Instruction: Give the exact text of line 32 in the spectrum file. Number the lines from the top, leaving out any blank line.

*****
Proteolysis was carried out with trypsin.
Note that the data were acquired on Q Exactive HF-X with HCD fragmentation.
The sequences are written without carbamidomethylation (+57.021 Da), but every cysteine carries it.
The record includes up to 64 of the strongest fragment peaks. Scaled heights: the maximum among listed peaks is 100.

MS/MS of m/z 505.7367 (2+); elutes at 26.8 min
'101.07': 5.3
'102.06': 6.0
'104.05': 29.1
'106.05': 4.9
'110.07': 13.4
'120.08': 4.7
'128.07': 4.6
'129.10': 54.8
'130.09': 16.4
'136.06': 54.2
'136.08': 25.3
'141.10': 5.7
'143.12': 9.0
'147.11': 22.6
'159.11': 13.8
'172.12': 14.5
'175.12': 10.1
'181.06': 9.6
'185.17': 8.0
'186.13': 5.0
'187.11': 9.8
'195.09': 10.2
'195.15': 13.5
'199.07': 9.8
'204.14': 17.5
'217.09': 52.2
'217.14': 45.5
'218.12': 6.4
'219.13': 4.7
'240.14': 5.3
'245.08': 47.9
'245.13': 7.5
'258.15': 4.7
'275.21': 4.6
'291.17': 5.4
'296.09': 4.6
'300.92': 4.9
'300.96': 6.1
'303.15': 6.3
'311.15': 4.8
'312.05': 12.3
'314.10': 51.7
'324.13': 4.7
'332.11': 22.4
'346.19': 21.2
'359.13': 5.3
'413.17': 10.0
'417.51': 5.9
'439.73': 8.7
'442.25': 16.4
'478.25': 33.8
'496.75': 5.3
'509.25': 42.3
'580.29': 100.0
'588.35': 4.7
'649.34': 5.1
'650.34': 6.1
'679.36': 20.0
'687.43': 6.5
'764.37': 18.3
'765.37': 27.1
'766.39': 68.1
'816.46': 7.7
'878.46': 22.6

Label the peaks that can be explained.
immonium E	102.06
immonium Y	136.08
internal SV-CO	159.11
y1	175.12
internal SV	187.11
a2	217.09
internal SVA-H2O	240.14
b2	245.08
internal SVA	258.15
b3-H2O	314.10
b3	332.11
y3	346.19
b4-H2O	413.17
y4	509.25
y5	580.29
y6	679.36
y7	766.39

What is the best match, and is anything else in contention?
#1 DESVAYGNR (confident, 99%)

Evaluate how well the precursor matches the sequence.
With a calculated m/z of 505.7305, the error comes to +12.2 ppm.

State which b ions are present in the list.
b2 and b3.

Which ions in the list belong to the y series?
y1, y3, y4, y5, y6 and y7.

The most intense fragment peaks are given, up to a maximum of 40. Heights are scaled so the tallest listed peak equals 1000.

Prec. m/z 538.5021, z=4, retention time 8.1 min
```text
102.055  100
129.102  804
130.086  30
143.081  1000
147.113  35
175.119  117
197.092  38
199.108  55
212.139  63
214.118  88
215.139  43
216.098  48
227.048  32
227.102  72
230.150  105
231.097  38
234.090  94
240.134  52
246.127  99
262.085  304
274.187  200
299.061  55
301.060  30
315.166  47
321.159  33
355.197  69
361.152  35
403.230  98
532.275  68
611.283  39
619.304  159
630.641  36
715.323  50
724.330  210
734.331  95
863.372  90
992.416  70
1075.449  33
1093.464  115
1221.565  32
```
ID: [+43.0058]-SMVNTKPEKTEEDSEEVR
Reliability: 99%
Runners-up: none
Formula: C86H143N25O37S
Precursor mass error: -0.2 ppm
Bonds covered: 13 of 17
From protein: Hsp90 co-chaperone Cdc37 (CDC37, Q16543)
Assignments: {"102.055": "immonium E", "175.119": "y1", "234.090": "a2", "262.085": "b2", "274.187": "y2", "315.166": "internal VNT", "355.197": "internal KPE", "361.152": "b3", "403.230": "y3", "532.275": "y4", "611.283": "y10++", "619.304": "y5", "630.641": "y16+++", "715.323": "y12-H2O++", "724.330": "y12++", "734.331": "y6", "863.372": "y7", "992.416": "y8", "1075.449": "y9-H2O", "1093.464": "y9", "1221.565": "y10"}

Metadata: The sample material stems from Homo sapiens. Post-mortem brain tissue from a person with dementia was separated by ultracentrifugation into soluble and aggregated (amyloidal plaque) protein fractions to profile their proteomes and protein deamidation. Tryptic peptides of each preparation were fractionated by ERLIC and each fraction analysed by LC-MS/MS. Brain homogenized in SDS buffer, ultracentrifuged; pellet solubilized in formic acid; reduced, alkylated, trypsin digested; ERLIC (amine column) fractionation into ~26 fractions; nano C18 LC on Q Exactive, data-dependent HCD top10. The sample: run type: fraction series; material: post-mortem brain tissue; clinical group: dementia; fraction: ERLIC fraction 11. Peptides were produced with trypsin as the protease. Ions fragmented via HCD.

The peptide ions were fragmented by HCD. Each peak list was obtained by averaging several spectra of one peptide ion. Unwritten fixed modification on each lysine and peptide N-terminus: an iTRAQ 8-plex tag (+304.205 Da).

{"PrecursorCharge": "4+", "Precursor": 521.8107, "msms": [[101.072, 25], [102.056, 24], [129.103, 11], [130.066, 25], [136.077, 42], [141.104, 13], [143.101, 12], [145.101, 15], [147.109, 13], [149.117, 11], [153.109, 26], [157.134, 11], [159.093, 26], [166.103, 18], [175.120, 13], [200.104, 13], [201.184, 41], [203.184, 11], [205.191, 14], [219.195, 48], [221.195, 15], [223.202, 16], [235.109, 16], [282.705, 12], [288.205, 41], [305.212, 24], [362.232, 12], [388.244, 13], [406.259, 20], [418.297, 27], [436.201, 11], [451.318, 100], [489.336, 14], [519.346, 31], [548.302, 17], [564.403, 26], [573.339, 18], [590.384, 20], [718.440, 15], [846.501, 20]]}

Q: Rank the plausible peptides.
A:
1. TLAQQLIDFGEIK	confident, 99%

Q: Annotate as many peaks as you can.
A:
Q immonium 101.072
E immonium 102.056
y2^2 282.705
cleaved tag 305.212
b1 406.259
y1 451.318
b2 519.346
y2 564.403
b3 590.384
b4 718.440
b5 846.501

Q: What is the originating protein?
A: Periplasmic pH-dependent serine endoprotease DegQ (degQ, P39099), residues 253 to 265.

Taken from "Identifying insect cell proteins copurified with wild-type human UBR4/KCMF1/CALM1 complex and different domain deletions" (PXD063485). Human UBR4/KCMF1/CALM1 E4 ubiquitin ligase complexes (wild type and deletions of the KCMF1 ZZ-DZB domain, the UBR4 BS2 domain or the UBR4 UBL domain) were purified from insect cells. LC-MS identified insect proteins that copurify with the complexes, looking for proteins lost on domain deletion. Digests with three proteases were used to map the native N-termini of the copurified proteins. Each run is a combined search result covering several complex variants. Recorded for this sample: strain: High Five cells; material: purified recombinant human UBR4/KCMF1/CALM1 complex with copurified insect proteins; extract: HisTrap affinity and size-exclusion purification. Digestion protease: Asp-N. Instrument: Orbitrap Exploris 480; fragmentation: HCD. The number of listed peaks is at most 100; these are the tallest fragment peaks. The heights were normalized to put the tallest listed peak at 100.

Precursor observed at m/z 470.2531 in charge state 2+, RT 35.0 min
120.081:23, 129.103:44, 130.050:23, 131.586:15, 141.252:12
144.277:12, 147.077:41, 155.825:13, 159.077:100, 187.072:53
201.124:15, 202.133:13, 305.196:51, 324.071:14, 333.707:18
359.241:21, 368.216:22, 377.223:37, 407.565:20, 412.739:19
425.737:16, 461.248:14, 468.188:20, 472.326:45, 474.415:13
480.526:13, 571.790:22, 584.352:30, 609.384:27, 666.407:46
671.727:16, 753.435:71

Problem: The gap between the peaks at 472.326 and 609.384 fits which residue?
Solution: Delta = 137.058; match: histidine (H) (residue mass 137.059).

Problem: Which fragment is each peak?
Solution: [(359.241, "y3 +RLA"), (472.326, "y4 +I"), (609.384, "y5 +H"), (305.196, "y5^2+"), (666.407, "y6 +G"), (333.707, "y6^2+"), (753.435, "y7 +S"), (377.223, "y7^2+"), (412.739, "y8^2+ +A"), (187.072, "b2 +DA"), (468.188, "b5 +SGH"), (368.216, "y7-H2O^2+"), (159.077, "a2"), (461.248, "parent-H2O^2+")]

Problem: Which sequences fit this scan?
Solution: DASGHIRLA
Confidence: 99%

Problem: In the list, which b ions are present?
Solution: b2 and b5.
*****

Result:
'217.14': 45.5